February 8, 2019
One of the great paradoxes of modern life is the ever increasing likelihood of breakdowns in communication in a world in which we have more ways to talk to each other than ever before. This can play out in especially toxic ways in the wider world, but its effects in the workplace can also be problematic. Most importantly, what we often assume to be true about communication and collaboration may not be borne out by the facts and this in turn has implications for workplace design.
Perhaps the most commonly held belief, and one which underpins a new generation of collaborative tech tools, is that an increase in the number of interactions improves the way people work together and share ideas and information. This is intuitive, but it seems to be more complicated than our intuition supposes.
The challenges of interaction
A new piece of research led by Harvard Business School looks at how people work together to solve problems across a number of different levels of interaction, both in person and using digital tools like Slack and Skype. It found that too much interaction can be just as bad for outcomes as too little. Instead there is an optimum level of interaction at which things are just right, with neither too much nor too little interaction – the study called it the Goldilocks Point.
The lead researcher Ethan Bernstein of Harvard makes the point that such tools can be counterproductive if overused, contrasting the era of constant digital interaction with an analogue world in which we would break contact with work and colleagues and were better for it in some ways.
“Once upon a time, work in real workplaces was intermittent,” Bernstein says. You would go from your office to a meeting to your office again or go home. But technology has changed all that. “These always-on technologies mean that we’re always in constant interaction with others.”
Although the technology is new, the idea that we can communicate too much isn’t. The physicist David Bohm raised the issue in a series of essays from the 1970s and 1980s published in a collection called On Dialogue in 2004, alongside a related collection called On Creativity.
It was already apparent to Bohm that increases in forms of communication presented their own problems.
“In spite of this worldwide system of linkages, there is, at this very moment, a general feeling that communication is breaking down everywhere, on an unparalleled scale,” he wrote. “What appears… is generally at best a collection of trivial and almost unrelated fragments, while at worst, it can often be a really harmful source of confusion and misinformation…The very attempt to improve communication leads frequently to yet more confusion.”
And he had never even seen Twitter, let alone Slack. He would surely have endorsed the work of Bernstein and his team in ascertaining that communication can be counterproductive if nor handled in the right way and in moderation.
Similarly, collaboration is not as straightforward as we might assume. For a start we need to establish what we mean by collaboration. The management writer Arthur Himmelman created a model for understanding the different ways in which we collaborate, operating across a continuum that includes networking, coordinating, cooperating, collaborating and something called immuring.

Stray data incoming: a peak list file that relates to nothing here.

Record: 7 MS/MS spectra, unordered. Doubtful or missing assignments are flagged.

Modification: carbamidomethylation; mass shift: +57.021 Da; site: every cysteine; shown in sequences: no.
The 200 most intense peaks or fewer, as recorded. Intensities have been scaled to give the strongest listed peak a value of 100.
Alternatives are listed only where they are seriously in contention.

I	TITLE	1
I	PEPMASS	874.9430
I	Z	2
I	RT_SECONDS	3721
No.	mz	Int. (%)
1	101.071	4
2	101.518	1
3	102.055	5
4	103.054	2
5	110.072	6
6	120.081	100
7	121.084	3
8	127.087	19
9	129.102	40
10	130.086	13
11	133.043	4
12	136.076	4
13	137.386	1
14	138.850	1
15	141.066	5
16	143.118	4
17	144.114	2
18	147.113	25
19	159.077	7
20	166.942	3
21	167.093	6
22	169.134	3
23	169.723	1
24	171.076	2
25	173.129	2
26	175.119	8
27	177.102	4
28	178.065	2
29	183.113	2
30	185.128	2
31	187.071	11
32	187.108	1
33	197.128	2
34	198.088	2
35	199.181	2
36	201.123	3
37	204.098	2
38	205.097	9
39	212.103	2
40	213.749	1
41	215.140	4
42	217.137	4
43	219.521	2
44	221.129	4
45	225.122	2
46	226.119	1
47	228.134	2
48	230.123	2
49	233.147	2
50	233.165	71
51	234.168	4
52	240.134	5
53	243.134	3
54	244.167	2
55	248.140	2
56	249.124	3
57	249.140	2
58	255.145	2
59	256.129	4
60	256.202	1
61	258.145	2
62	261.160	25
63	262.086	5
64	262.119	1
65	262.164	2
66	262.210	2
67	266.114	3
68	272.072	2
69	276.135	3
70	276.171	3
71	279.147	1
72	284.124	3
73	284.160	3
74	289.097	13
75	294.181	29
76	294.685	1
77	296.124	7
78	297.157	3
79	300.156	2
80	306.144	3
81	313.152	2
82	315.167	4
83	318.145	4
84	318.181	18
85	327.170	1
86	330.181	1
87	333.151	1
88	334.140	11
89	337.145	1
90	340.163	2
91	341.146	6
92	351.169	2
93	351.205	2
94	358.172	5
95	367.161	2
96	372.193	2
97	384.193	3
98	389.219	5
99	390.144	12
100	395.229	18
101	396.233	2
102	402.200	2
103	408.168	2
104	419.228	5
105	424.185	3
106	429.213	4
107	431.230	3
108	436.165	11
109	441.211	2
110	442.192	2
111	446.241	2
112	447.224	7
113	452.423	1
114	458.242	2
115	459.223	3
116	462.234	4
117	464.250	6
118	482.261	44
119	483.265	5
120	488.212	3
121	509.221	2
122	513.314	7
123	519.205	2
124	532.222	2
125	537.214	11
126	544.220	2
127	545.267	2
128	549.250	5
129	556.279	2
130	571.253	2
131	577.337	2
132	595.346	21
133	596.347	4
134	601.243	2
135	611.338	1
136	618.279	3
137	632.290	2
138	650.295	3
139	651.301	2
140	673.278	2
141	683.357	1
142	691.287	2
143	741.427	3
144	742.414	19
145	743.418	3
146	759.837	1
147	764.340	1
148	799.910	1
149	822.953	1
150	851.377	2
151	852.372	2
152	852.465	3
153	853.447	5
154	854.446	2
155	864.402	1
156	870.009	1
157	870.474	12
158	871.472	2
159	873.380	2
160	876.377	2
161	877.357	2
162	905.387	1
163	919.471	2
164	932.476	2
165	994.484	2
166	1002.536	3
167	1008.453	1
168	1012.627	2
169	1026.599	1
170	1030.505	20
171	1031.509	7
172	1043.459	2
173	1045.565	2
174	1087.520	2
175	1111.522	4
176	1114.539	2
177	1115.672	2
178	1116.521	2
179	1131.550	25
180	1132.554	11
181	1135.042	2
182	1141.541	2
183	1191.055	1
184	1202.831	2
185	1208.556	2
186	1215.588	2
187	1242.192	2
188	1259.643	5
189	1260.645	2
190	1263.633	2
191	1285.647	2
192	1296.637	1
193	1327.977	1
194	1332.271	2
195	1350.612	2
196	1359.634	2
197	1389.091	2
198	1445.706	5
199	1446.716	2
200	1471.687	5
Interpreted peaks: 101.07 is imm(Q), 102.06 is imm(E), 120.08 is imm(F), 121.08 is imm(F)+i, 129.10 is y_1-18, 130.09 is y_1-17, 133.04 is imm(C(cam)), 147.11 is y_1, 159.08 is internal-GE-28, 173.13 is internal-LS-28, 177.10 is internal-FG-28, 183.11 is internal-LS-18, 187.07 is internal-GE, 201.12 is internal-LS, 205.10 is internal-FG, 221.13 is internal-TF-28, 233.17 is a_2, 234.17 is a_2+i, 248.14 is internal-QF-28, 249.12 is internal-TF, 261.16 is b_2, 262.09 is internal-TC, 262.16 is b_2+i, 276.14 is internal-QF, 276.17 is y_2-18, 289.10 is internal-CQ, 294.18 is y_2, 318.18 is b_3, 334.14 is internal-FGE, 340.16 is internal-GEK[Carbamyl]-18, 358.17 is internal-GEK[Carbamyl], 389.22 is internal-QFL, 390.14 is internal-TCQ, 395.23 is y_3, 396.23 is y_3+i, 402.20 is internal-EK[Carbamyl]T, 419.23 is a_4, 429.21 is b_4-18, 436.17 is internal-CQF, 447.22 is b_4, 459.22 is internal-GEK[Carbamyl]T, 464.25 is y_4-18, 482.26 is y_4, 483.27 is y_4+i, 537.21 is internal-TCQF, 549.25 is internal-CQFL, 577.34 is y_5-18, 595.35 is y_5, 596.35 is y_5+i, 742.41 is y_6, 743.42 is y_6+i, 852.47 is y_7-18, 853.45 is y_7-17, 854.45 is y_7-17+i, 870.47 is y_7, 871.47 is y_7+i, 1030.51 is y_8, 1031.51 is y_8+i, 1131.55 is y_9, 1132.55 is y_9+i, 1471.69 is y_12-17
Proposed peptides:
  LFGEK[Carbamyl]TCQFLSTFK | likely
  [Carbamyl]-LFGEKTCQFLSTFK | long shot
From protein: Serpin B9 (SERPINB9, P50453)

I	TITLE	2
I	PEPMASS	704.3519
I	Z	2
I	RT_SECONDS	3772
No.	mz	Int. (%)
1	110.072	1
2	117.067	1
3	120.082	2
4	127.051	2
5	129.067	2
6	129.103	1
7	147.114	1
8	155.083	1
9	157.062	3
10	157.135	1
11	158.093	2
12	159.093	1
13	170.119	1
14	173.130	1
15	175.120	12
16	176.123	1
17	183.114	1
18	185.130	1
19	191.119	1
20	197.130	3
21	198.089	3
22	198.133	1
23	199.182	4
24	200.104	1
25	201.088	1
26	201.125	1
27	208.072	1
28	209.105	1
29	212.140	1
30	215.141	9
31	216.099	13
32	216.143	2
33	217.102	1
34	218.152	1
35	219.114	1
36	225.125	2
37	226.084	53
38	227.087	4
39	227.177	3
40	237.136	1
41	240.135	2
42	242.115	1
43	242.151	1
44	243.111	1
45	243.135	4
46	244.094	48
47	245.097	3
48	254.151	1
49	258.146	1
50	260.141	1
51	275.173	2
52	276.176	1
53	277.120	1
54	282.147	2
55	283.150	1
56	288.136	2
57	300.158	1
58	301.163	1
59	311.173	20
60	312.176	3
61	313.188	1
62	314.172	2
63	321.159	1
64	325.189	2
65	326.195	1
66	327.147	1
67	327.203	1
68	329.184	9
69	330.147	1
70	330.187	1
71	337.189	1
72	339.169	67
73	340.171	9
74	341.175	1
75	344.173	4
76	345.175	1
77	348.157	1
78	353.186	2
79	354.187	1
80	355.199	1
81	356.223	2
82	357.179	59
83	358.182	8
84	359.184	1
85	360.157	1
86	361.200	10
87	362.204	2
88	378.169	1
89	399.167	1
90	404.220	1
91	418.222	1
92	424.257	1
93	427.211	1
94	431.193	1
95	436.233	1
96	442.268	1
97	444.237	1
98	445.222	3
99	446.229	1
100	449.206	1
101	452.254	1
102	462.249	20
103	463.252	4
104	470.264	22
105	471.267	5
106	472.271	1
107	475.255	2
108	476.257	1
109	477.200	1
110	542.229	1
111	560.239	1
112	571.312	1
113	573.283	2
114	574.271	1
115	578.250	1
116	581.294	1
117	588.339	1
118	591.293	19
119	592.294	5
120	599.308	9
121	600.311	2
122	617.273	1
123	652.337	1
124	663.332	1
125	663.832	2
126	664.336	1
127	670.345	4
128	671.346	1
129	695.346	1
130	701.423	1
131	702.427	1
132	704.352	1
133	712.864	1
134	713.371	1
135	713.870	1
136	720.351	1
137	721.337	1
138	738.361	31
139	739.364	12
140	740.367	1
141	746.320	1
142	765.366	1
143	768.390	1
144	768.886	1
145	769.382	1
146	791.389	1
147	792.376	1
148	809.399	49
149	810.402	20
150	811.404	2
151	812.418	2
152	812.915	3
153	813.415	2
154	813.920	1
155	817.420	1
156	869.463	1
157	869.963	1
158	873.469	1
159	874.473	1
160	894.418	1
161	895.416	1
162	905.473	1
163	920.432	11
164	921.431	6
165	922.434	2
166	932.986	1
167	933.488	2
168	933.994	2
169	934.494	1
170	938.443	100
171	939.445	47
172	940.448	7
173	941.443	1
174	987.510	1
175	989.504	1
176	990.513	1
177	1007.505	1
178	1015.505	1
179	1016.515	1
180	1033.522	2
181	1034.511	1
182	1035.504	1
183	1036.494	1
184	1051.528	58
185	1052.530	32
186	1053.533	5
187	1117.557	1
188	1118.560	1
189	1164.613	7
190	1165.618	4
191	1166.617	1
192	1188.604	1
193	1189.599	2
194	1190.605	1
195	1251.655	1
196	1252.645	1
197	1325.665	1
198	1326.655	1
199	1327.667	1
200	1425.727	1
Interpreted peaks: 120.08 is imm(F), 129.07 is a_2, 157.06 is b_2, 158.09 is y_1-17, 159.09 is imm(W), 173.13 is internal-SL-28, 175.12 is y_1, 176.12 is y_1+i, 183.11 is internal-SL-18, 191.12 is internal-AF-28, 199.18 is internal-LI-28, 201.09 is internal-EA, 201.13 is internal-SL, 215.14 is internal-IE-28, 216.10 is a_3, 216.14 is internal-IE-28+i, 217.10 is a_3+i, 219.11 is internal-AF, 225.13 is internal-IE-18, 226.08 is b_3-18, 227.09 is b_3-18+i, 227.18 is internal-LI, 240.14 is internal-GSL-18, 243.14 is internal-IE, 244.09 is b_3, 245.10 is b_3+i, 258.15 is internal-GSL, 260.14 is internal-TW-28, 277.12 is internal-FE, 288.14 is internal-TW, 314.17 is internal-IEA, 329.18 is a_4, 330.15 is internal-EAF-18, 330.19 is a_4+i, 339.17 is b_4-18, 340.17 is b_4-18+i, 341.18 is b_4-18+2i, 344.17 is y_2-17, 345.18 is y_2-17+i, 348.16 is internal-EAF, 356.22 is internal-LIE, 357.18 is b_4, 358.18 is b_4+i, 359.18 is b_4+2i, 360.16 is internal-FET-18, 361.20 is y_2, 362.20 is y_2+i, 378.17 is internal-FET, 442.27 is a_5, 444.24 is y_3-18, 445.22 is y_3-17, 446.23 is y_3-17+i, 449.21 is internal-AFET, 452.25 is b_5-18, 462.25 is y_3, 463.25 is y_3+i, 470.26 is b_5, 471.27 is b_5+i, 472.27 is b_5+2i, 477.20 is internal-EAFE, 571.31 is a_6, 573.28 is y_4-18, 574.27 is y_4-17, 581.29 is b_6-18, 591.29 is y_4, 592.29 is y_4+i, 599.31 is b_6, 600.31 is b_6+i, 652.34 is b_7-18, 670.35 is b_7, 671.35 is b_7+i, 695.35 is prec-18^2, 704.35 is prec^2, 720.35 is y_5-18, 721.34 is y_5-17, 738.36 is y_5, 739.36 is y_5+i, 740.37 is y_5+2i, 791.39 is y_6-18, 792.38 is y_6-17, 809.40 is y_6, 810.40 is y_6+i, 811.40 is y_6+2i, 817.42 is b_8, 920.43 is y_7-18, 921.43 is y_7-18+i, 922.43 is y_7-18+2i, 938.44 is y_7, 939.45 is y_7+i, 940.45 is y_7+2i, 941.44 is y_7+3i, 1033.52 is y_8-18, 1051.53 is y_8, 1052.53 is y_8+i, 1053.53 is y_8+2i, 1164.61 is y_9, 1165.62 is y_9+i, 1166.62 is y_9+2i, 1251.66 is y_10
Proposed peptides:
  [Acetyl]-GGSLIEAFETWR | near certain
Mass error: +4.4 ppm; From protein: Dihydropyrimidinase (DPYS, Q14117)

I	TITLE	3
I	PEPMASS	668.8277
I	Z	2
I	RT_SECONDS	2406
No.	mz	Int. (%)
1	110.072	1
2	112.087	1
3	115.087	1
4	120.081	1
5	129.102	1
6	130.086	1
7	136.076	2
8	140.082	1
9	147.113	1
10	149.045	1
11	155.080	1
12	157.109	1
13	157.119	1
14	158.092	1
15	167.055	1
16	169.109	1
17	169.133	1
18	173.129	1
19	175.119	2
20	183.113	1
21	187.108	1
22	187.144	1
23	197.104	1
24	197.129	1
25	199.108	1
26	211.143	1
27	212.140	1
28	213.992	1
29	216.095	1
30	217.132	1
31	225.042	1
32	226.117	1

The different points of the continuum demand different things of organisation and people. So, for example, networking involves exchanging information but without intruding onto somebody else’s patch and does not require a great deal of trust.
Full bore collaboration is at the other end of the continuum, in which everybody has skin in the game. They work together (or should) for mutual benefit and so are willing to share (or should be) what Himmelman terms the Four Rs of collaboration: risks, responsibilities, resources, and rewards. People accept they can only achieve their aims in collaboration with others and must work with them so everybody benefits. This level of collaborative partnership can be somewhat harder to achieve and so more prone to failure, according to this model.
Lessons from workplace design
Collaboration, communication and the engineering of serendipitous moments are now important goals for workplace designers. Yet, as the evidence continues to mount of the importance of acoustic and visual privacy, so we also become aware that it is possible to over-expose people to interactions in physical space as much as in digital space. We don’t necessarily improve communication and collaboration by creating more interactions, but by allowing people to break off and improve the quality of their work with each other and not just its quantity.
This does not mean that the open plan is the enemy of communication and collaboration, as some people have mistakenly concluded. As data from workplace researchers Leesman has shown, the most productive workplaces have a strong tendency to feature open plan office space.
Just as there is a Goldilocks Point in the use of digital collaborative tools, so too is there one for the office. Getting things just right is a challenge but we have the models of office design to allow people to strike the right balance. The challenge we began with is framed as a paradox, and we end with another as the solution. Communicating and collaborating effectively as part of a team means creating time and space to be on our own sometimes. A well designed office will allow people to do exactly that.
Jonathan Hindle is Group Managing Director at KI EMEA and Chair of the British Furniture Confederation.